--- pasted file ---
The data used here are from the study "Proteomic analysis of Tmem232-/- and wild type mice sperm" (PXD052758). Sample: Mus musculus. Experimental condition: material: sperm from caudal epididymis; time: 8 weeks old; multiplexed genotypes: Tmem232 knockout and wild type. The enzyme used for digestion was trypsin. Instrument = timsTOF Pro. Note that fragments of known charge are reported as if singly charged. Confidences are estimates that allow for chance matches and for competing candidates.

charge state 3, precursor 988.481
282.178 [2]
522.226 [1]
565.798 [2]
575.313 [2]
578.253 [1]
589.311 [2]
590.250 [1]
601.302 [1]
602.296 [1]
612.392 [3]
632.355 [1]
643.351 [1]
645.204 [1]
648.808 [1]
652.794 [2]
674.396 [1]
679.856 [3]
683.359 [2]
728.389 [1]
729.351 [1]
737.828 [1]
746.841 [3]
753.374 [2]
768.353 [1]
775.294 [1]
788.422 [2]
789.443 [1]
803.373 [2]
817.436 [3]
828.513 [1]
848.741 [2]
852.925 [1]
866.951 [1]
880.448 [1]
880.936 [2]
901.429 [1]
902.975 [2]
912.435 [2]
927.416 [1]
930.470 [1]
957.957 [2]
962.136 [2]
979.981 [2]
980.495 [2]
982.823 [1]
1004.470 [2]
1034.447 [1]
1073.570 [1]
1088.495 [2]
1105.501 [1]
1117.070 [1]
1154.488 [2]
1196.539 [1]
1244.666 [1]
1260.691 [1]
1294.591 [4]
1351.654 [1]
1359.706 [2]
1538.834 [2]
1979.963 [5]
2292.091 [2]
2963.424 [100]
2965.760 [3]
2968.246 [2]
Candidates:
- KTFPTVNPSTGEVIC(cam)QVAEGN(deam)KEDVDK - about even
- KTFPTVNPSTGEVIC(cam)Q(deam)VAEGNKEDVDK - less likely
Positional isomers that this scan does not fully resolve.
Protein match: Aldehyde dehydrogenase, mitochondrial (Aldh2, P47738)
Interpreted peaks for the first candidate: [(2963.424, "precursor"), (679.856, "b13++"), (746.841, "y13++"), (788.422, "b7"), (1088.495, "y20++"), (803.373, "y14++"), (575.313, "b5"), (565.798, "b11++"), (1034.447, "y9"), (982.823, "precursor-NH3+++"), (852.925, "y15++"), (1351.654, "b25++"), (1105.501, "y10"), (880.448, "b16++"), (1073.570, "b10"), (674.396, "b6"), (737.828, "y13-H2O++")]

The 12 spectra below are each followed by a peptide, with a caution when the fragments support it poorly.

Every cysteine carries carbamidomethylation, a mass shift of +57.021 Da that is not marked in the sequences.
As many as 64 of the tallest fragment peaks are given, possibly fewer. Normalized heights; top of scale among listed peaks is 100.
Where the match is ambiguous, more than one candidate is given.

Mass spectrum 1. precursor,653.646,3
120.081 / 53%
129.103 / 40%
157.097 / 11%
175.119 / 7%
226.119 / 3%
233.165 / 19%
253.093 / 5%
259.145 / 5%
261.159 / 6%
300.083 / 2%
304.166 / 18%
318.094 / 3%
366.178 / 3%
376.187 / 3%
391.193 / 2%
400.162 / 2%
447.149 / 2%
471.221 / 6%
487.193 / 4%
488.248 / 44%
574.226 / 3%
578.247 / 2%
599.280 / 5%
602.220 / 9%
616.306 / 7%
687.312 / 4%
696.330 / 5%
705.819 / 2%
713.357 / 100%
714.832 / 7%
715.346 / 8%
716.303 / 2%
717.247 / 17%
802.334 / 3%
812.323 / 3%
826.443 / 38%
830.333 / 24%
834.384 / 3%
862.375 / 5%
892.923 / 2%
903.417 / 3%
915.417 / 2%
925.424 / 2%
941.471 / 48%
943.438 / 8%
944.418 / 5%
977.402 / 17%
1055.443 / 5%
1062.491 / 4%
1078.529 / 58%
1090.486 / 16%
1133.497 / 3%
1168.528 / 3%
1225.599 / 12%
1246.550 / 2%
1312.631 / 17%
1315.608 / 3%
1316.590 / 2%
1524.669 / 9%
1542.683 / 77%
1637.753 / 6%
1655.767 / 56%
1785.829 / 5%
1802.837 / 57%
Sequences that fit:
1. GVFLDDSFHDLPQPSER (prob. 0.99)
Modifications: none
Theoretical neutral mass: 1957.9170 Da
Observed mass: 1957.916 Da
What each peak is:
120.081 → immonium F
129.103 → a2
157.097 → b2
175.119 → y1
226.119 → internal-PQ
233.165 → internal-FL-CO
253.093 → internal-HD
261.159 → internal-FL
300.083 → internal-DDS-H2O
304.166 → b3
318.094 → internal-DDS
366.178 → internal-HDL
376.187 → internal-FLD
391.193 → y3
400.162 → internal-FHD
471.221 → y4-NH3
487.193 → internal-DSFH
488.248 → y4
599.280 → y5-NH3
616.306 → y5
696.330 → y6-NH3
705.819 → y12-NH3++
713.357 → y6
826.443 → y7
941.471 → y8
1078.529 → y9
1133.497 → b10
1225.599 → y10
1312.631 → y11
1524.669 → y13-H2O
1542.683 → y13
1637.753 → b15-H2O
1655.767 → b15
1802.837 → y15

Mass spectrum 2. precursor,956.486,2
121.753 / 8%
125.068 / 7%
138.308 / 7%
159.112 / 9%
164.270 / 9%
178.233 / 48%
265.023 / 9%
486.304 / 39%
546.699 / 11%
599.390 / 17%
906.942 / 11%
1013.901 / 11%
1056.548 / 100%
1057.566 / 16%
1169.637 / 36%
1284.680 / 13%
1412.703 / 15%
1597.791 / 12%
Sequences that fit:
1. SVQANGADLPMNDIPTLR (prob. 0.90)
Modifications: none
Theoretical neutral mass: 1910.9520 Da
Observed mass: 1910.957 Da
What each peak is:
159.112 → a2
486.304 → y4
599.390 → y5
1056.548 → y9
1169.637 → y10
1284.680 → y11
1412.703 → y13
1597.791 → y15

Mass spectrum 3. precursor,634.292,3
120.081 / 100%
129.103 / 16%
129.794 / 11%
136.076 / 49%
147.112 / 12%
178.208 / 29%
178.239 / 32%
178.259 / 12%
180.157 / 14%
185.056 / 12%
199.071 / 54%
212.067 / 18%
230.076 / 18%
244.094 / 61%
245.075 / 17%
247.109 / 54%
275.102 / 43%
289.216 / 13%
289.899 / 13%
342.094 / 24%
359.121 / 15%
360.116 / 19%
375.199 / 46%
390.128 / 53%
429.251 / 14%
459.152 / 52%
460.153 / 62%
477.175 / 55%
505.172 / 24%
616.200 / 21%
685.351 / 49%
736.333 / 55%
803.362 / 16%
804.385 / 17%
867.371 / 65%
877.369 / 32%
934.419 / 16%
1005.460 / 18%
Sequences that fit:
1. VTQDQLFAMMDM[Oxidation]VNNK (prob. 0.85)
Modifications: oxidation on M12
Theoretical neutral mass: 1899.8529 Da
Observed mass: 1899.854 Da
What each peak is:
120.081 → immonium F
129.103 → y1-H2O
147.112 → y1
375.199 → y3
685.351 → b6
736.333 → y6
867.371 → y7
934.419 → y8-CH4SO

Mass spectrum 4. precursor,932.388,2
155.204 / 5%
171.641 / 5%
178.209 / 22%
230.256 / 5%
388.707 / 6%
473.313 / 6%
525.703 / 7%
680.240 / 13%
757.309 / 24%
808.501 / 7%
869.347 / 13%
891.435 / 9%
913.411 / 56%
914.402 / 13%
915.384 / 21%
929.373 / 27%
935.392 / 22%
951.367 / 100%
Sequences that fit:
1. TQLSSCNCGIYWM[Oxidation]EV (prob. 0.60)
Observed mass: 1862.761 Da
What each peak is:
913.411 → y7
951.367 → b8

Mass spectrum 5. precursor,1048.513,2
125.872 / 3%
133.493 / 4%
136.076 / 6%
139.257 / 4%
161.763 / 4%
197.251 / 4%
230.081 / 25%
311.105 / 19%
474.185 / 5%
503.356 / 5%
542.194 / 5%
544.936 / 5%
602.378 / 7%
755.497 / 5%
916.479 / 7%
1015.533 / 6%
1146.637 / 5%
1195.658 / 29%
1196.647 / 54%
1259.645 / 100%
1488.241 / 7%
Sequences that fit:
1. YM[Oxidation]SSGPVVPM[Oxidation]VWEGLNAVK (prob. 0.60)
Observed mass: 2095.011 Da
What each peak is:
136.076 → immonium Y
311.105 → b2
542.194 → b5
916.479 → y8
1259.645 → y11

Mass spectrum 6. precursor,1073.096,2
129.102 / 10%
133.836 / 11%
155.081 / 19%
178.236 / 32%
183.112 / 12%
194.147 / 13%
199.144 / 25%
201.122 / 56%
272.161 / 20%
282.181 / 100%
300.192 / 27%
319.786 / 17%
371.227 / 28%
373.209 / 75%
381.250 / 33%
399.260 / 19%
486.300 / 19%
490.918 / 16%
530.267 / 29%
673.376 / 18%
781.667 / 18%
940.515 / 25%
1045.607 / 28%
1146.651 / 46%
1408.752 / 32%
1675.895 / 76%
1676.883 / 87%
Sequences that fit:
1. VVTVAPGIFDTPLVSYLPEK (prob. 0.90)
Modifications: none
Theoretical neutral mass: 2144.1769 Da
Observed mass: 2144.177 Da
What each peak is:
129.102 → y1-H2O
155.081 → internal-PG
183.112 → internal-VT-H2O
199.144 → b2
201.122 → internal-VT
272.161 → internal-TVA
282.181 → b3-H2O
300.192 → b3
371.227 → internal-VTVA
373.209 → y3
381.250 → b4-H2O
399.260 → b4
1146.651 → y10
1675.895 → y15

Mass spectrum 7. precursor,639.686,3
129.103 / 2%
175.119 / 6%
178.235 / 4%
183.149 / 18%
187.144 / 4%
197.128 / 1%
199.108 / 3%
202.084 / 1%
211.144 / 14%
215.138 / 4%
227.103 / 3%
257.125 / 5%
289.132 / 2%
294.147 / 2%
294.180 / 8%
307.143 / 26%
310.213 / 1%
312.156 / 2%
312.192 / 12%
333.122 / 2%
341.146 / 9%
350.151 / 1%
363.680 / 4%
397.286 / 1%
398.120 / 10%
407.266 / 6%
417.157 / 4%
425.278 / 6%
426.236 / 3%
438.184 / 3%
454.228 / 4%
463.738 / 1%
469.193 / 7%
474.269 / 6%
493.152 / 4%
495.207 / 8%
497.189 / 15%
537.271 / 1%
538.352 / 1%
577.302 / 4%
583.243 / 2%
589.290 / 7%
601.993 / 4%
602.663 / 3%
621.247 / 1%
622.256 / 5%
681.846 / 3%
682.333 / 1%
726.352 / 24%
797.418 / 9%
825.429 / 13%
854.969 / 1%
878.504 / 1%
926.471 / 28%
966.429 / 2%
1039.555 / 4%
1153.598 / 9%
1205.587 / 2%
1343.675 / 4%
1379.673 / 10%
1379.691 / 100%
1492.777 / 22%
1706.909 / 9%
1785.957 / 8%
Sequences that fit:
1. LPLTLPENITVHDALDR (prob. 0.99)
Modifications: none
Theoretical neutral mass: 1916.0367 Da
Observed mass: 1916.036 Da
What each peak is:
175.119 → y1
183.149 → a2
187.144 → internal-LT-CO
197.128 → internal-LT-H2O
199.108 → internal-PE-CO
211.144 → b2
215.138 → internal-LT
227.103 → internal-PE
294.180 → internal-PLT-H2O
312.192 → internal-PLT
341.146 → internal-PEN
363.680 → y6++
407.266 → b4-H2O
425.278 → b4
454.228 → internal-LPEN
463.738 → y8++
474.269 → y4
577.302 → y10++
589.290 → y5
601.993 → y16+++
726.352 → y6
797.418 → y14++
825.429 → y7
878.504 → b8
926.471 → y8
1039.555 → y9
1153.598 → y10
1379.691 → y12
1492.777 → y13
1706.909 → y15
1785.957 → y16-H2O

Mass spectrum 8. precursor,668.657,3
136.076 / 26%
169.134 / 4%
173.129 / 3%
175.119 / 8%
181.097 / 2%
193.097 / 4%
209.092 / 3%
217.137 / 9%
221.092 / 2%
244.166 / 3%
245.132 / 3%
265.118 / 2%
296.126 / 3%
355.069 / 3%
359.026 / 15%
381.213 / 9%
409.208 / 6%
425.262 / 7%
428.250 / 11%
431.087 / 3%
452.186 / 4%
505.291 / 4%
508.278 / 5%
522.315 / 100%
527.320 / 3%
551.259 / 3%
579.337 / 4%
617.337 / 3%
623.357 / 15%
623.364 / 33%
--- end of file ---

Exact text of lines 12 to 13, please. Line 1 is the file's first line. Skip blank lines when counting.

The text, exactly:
612.392 [3]
632.355 [1]